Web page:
Rapids Ahead for Kayak
Eric is a member of The Motley Fool Blog Network -- entries represent the personal opinion of the blogger and are not formally edited.
The Kayak Software (NASDAQ: KYAK) platform seems similar to an older search engine that I used to use, Metacrawler. Metacrawler offered searchers a more detailed picture of the early Web by combining search results from several sites, such as Yahoo! and Lycos. Although Metacrawler was very popular in the late 1990s, eventually most users switched to Google (NASDAQ: GOOG), which effectively eliminated the need for other search engines. Kayak operates in the travel industry, but it will also have to fight off Google to succeed.
Kayak has a strong executive team, as it is run by former Priceline (NASDAQ: PCLN), Travelocity, and Orbitz veterans who have devised strategies to hold off Google at their own firms. These relationships have already paid off to some extent for Kayak. The other travel agencies pay Kayak commissions for sending travelers to their own sites, which has helped Kayak's revenue and income rise rapidly in recent years. Kayak does note that it relies on other travel agencies for income, as Kayak's prospectus explains that it earned a third of its revenue in the first quarter of 2012 from Expedia (NASDAQ: EXPE), Priceline, Orbitz, and their affiliates. Expedia reported 12 percent revenue growth last quarter, and Priceline reported a 28 percent figure, so Kayak's main customers seem like they're in decent shape at the moment.
Kayak has captured a great deal of brand loyalty, as repeat travelers often visit Kayak's site directly instead of performing a Google search, and Kayak attracts mobile visitors as well. The meta search concept makes a lot of sense, as a traveler who's in a rush won't want to check each travel broker's site individually to find the cheapest tickets. Although each travel broker does have its own repeat bookings, the travel market is very price competitive and cheaper plane tickets could be just a click away.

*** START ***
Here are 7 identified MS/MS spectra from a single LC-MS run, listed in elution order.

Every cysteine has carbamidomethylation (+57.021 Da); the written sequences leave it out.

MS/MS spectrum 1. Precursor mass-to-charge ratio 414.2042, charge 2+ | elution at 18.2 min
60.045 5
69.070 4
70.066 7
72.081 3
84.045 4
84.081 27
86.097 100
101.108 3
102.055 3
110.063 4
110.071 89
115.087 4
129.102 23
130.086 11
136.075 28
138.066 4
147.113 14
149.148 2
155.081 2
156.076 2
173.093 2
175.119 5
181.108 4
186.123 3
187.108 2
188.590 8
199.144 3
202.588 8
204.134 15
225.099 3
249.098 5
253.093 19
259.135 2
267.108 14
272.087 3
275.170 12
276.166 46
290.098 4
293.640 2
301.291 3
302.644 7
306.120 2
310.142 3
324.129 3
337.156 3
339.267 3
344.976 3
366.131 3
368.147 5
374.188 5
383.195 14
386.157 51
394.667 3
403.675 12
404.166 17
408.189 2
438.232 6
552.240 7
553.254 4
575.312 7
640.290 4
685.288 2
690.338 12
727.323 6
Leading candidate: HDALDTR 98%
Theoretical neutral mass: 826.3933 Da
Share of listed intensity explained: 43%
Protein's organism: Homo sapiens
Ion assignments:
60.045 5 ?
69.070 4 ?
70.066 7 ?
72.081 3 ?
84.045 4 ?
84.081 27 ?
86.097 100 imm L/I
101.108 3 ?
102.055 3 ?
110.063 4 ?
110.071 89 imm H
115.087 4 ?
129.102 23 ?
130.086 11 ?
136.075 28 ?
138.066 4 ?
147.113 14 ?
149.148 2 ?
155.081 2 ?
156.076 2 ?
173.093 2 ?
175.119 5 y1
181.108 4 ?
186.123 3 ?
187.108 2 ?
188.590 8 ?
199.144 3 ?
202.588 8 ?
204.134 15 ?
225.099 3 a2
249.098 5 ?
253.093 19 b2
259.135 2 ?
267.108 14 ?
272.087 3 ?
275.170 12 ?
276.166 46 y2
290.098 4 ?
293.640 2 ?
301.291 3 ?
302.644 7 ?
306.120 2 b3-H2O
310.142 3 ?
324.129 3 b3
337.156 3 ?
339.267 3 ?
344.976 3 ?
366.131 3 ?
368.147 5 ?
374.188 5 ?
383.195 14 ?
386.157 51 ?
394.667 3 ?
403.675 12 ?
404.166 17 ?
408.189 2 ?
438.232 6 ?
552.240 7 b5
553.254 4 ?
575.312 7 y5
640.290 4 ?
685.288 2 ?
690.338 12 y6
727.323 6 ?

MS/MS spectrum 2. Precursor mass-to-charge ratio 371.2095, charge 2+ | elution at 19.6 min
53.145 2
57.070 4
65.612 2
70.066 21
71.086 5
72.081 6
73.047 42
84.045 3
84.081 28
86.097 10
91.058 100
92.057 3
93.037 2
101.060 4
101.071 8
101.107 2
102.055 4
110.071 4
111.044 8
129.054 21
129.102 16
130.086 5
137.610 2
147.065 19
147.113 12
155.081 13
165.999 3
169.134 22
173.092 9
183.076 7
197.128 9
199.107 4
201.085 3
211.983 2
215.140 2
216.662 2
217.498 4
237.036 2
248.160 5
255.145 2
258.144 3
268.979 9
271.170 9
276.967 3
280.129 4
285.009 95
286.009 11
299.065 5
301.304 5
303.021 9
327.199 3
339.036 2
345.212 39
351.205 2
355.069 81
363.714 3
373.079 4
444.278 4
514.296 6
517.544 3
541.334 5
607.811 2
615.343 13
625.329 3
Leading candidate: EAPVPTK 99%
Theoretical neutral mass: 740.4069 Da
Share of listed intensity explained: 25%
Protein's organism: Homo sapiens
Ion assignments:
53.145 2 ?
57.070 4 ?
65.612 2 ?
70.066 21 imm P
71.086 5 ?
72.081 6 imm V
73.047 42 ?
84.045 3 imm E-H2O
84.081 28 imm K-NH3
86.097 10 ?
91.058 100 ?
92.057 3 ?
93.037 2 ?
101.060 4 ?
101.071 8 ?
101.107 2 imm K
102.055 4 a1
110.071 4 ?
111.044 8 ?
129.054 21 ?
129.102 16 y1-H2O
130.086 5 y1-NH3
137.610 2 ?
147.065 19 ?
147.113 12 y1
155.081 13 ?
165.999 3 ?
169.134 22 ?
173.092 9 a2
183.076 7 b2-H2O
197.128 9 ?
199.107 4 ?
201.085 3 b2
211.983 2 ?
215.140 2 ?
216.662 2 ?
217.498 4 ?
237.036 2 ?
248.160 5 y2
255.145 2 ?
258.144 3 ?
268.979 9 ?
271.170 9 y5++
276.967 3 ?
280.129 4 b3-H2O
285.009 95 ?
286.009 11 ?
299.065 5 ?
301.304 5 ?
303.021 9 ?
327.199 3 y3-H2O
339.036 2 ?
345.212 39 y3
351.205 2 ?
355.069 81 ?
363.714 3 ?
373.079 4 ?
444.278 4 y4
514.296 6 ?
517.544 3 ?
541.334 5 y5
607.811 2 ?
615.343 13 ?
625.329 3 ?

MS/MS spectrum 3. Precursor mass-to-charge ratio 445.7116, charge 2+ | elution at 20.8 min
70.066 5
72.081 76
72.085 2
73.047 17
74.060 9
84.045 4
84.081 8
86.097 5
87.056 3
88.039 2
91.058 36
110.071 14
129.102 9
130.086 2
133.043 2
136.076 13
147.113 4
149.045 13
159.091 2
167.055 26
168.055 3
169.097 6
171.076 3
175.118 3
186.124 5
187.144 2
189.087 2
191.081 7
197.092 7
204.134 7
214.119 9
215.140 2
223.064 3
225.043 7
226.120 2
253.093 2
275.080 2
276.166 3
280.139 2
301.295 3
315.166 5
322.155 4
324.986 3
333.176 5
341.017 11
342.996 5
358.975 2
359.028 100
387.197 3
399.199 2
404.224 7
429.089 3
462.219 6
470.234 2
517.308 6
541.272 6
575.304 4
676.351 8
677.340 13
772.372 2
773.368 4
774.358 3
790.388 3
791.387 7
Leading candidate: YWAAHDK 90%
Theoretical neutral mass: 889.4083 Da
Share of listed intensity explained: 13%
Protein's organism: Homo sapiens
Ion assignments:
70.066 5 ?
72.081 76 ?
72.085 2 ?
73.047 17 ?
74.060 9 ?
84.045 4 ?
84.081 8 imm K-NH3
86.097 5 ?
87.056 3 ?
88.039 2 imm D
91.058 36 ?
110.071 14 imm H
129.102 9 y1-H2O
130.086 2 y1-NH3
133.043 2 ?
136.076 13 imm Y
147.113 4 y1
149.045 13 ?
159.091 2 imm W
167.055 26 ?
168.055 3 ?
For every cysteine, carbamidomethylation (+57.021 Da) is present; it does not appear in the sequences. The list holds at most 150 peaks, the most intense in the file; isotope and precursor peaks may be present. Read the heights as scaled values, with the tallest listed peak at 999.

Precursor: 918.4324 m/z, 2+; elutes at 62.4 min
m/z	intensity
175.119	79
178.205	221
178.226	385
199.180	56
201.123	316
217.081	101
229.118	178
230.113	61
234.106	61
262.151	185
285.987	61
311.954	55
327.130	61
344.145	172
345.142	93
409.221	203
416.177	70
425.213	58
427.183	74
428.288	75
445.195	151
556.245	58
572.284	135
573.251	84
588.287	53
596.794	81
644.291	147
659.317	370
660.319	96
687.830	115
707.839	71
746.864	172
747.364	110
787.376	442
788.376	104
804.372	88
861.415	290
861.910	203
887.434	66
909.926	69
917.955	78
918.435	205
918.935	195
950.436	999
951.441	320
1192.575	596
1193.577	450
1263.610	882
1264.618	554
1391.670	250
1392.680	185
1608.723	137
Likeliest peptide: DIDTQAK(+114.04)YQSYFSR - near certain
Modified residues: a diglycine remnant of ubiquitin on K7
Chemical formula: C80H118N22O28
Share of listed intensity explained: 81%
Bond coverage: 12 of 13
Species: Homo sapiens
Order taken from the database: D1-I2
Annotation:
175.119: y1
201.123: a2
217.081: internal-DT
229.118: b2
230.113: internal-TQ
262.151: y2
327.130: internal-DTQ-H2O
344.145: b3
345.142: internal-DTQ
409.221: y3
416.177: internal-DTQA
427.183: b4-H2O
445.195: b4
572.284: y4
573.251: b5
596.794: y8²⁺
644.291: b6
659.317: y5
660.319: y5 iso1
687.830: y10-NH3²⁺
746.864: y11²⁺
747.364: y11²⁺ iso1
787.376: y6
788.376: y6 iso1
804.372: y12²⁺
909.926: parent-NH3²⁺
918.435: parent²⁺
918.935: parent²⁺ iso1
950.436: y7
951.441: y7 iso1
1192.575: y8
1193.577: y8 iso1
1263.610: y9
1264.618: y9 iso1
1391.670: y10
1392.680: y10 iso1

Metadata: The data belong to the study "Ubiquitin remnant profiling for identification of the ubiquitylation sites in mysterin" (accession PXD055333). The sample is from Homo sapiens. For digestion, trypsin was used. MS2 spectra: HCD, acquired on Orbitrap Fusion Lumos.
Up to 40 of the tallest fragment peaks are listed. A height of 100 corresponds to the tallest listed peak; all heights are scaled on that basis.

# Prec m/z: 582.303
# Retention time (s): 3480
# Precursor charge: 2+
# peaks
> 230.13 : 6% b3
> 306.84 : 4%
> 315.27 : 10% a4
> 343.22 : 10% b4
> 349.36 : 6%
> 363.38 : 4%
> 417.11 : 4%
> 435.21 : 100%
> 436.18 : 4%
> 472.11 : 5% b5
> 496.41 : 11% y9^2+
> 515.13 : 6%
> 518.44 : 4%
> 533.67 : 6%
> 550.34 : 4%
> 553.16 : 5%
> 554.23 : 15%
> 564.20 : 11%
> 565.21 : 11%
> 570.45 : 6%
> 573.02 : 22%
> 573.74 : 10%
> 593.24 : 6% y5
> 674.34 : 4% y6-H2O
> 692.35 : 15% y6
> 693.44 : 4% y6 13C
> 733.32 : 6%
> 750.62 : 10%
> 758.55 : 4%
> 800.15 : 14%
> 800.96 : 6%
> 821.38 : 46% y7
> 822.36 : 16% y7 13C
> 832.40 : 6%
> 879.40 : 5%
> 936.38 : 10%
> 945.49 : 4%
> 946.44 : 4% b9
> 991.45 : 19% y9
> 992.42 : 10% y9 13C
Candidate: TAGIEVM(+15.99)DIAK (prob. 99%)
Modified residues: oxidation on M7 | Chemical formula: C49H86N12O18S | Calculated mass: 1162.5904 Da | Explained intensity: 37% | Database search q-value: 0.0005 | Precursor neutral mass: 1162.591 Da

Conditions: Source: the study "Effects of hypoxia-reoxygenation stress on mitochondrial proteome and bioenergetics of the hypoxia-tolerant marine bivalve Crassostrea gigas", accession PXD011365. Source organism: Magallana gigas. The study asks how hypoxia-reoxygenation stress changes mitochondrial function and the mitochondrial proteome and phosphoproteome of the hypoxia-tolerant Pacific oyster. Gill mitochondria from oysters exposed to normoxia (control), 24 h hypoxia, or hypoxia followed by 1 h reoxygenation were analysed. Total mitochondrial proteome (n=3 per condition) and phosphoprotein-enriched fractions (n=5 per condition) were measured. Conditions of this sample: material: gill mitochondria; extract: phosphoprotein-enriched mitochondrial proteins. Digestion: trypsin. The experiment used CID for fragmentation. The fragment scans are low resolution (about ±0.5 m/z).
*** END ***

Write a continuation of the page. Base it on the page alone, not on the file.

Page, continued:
Kayak effectively serves as an affiliate marketing site for the other travel booking agencies. Affiliate marketers always have to worry about Google entering their niches itself, especially in major markets like the travel sector. Kayak's prospectus does mention Google's own travel reservation services, although Kayak seems like it's retained enough repeat travelers to keep its profits rising anyway, which is a good sign.
Kayak needs to maintain a technology edge over established companies like Google that have much greater resources. Faring software from ITA helped Kayak quickly check airline sites, hotel sites, and travel brokers' sites for its own customers. If ITA's software was Kayak's main advantage, Kayak could be in trouble because Google now owns ITA. It's already risky to rely on another firm for critical technology, and when your main competitor buys the firm that provides your edge, your situation becomes even more perilous.
Regulators did establish some conditions on Google's ITA acquisition to prevent Google from monopolizing the online travel marketplace, so Kayak does have the right to renew its ITA faring software license until October 2016. Although Kayak doesn't have to worry about losing access to this faring software over the short term, its managers have planned ahead for potential problems, so Kayak arranged a deal with the Spanish faring software provider Amadeus. Amadeus called one of its search technologies Meta Pricer, promoting its expertise with the meta search concept.
Amadeus' 2Q 2012 press kit goes into great deal about Amadeus' relationships with European airlines and travel agencies, and also mentions that Amadeus has made a deal with Expedia. Amadeus is publicly traded on Spanish exchanges, and major European airlines Air France, Lufthansa, and Iberia all have stakes in Amadeus. The Amadeus deal does seem like it might help Kayak gain an edge over Google in Europe, and Kayak does have plans for international expansion.
Kayak seems like it's held off Google so far, but Google's ITA acquisition seems like it could have damaged Kayak's original technology advantage. Amadeus could give Kayak another edge that might be more difficult for Google to match, while opening up new markets for Kayak, but making a move toward the European travel market looks very risky right now. Kayak has some big strengths, such as its leadership team and customers' brand loyalty, but challenging Google could mean that Kayak is headed for some rough waters.
enovinson has no positions in the stocks mentioned above. The Motley Fool owns shares of Google and Priceline.com. Motley Fool newsletter services recommend Google and Priceline.com. Try any of our Foolish newsletter services free for 30 days. We Fools may not all hold the same opinions, but we all believe that considering a diverse range of insights makes us better investors. The Motley Fool has a disclosure policy. If you have questions about this post or the Fool’s blog network, click here for information.